Revista chilena de nutrición
versión On-line ISSN 0717-7518
MONCKEBERG B, Fernando y CORSINI A, Gino. GUT MICROBIOTA, METABOLISM AND CALORIC BALANCE. Rev. chil. nutr. [online]. 2011, vol.38, n.4, pp. 477-481. ISSN 0717-7518. http://dx.doi.org/10.4067/S0717-75182011000400011.
The human metagenome is a composite of Homo sapiens genes and genes present in the genomes of the trillions of microorganism that colonize our bodies (microbiome). Our largest collection of microbes resides in the gut, where an estimated 10-100 trillion organisms reside. The gut microbiome encodes metabolic capacities that remain largely unexplored but include the degradation of otherwise indigestible components of our diet. Obesity results from alterations in body's regulation of energy intake, expenditure, and storage. Comparisons of the distal gut microbiota of genetically obese mice and their lean littermates, as well as those of obese and lean human volunteers have revealed that obesity is associated with changes in the relative abundance of the two dominant bacterial divisions (phylum), the Bacteroidetes and the Firmicutes. Those results suggest that the gut microbiota affects nutrient acquisition and energy regulation. In this article, we review the published evidence supporting the potential role of the gut microbiota in the development of obesity and explore the role that modifying the gut microbiota may play in its future treatment.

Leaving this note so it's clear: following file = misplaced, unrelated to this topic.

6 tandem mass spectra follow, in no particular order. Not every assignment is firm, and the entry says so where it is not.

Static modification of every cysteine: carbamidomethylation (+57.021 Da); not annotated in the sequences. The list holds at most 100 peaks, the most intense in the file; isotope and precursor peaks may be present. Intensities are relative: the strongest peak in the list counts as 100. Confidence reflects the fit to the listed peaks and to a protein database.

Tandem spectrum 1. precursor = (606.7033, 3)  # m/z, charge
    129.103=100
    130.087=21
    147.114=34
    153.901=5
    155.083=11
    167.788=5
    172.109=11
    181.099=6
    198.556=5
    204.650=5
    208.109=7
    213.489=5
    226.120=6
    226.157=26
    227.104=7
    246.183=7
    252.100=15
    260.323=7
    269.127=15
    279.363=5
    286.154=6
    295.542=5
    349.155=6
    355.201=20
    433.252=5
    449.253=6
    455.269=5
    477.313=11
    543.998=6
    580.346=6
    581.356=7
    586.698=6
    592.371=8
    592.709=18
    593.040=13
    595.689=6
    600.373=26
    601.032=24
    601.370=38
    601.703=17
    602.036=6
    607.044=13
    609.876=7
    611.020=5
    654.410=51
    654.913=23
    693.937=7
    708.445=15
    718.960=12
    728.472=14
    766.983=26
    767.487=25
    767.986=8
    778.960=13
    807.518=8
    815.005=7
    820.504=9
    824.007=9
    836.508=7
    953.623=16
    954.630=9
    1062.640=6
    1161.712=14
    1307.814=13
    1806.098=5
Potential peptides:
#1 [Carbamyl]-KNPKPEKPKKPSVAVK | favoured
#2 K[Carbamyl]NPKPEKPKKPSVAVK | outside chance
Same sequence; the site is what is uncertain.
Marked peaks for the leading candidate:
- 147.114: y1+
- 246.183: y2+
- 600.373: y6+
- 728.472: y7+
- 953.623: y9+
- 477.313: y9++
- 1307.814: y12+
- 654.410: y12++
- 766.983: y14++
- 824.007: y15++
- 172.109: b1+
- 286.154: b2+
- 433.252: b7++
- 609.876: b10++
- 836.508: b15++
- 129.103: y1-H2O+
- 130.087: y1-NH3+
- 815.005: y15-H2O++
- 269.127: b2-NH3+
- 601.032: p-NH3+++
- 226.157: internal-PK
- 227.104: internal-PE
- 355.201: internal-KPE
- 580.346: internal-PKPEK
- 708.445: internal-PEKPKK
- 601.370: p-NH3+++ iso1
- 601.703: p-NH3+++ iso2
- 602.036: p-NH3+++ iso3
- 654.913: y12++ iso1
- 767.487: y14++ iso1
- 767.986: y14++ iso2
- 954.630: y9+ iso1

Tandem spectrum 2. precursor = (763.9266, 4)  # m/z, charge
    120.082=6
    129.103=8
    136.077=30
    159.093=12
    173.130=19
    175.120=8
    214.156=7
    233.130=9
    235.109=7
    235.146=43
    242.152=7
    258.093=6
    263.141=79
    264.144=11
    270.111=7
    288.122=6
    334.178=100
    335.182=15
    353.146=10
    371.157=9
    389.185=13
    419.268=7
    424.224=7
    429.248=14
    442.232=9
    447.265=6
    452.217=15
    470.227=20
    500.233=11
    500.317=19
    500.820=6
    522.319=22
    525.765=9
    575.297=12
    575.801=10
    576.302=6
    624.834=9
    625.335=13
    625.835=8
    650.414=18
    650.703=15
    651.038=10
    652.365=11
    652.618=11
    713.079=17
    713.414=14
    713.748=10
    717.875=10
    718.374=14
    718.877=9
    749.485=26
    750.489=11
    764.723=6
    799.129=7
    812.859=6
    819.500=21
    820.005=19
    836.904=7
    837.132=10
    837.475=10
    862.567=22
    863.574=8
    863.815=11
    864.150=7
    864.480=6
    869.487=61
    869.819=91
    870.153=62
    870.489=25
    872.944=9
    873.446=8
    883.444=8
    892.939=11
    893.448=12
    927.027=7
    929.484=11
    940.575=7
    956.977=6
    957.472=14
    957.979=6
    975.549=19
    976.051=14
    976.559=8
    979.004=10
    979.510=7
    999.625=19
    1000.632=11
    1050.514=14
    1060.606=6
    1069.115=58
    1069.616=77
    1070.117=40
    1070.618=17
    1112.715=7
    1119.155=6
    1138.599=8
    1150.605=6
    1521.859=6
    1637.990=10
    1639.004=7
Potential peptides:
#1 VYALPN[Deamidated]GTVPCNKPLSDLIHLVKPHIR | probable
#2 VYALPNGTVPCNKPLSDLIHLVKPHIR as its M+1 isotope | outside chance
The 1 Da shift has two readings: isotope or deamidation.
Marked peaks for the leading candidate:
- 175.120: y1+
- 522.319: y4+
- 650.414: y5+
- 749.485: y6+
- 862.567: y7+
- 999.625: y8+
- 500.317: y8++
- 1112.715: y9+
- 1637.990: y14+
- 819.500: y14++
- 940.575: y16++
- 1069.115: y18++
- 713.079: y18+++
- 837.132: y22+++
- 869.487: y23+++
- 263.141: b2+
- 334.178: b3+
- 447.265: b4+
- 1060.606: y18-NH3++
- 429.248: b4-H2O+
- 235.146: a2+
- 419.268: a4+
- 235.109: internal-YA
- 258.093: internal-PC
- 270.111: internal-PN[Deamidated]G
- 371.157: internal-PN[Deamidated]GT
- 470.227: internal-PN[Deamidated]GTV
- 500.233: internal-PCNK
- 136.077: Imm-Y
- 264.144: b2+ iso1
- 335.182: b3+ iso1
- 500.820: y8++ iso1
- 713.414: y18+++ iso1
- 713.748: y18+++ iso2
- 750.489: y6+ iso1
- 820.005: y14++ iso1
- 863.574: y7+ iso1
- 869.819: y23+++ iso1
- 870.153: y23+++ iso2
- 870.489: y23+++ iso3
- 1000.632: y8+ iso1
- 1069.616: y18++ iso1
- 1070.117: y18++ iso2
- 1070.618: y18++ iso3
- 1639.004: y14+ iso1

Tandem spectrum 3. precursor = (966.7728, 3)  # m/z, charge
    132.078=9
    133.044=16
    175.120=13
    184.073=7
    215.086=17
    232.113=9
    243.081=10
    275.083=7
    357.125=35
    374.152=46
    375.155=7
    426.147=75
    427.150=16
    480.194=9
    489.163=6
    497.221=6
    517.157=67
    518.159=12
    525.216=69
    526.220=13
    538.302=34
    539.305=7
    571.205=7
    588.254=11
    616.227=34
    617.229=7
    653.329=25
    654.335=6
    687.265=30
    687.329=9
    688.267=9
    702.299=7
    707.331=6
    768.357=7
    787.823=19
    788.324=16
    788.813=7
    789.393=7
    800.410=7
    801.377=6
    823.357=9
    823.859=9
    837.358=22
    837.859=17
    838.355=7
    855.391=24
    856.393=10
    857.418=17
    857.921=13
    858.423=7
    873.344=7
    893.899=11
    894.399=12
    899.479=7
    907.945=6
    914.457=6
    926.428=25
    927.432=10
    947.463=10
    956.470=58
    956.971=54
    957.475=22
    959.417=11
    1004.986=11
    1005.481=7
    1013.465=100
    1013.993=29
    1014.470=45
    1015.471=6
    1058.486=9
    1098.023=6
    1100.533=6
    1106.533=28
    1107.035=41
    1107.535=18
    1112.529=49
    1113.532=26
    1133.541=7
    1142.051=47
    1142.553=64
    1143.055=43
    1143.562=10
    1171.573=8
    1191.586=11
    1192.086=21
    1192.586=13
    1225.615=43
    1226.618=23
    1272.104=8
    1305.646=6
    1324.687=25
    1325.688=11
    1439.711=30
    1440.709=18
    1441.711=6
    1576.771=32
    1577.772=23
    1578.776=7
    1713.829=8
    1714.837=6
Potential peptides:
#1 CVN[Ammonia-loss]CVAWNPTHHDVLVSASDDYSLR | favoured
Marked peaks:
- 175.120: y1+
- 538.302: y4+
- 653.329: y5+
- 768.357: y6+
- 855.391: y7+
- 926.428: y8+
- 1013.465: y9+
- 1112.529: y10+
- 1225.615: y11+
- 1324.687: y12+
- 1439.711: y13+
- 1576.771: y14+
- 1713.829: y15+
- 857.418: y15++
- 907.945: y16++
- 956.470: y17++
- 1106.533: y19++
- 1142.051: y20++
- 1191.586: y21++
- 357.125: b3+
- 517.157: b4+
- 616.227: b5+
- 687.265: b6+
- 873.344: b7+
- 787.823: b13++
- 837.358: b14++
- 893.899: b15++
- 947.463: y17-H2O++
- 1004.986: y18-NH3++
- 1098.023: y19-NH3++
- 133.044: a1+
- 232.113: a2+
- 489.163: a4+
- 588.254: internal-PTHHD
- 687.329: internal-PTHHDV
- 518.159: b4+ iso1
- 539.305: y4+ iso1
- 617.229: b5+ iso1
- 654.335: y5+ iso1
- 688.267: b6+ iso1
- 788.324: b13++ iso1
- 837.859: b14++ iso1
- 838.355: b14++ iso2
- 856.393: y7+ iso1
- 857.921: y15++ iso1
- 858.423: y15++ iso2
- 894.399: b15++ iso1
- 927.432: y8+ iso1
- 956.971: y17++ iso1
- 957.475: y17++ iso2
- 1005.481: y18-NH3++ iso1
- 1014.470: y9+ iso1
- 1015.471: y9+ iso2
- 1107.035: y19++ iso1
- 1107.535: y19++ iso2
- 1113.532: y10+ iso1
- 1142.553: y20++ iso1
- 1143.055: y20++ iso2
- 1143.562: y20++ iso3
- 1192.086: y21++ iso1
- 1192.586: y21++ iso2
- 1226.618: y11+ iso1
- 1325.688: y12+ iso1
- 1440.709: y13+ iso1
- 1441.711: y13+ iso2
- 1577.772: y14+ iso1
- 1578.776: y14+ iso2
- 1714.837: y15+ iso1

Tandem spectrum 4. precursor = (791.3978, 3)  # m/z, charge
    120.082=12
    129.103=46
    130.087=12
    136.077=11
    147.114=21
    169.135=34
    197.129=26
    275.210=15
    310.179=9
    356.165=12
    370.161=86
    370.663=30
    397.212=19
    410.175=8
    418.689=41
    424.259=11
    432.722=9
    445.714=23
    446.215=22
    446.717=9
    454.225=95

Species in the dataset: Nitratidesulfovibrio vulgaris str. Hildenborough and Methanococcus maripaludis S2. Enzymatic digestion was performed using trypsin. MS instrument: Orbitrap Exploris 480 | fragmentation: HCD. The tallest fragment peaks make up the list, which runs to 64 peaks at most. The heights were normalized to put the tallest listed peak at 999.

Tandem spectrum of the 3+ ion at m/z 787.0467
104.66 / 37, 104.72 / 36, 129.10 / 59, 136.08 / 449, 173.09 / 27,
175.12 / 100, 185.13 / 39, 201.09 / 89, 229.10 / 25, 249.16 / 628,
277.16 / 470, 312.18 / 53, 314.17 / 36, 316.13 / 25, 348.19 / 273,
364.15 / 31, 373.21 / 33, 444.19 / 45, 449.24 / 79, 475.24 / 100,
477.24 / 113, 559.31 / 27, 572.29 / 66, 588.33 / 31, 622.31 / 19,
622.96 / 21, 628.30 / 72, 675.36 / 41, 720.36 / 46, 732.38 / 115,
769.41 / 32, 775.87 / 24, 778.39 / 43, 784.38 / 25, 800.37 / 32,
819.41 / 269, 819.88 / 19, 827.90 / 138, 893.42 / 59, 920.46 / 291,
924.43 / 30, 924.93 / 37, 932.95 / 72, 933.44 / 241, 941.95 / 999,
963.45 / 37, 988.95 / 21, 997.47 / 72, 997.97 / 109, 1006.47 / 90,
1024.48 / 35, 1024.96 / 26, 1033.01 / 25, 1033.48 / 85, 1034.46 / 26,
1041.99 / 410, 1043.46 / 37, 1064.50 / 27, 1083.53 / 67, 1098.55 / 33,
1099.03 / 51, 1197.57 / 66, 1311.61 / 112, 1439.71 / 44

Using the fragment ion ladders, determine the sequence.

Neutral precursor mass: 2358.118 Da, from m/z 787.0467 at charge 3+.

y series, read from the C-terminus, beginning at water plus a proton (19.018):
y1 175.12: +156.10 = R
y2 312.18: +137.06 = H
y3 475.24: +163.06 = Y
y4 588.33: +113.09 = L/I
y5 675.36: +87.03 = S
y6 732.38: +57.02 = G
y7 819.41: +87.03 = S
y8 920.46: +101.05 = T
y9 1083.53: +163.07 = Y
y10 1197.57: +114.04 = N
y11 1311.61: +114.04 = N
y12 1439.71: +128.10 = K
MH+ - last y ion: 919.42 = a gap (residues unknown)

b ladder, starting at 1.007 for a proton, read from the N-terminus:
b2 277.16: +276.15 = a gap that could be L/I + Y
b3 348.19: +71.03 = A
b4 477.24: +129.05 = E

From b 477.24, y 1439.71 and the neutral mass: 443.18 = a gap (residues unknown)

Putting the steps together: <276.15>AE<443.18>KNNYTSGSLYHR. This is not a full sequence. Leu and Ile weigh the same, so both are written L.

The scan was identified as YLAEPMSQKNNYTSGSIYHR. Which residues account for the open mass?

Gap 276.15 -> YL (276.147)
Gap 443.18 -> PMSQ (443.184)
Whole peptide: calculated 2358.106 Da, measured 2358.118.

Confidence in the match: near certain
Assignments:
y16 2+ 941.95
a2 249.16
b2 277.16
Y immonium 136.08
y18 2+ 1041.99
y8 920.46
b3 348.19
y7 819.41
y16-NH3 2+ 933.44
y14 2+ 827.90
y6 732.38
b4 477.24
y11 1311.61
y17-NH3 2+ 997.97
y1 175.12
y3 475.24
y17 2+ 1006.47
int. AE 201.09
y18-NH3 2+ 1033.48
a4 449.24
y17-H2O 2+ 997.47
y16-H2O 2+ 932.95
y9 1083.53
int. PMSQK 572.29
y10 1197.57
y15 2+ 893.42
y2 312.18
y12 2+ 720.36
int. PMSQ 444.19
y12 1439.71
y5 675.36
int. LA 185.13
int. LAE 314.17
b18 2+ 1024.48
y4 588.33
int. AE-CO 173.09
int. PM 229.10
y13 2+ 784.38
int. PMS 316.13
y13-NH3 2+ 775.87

Palabras llave : gut microbiota; microbiome; obesity.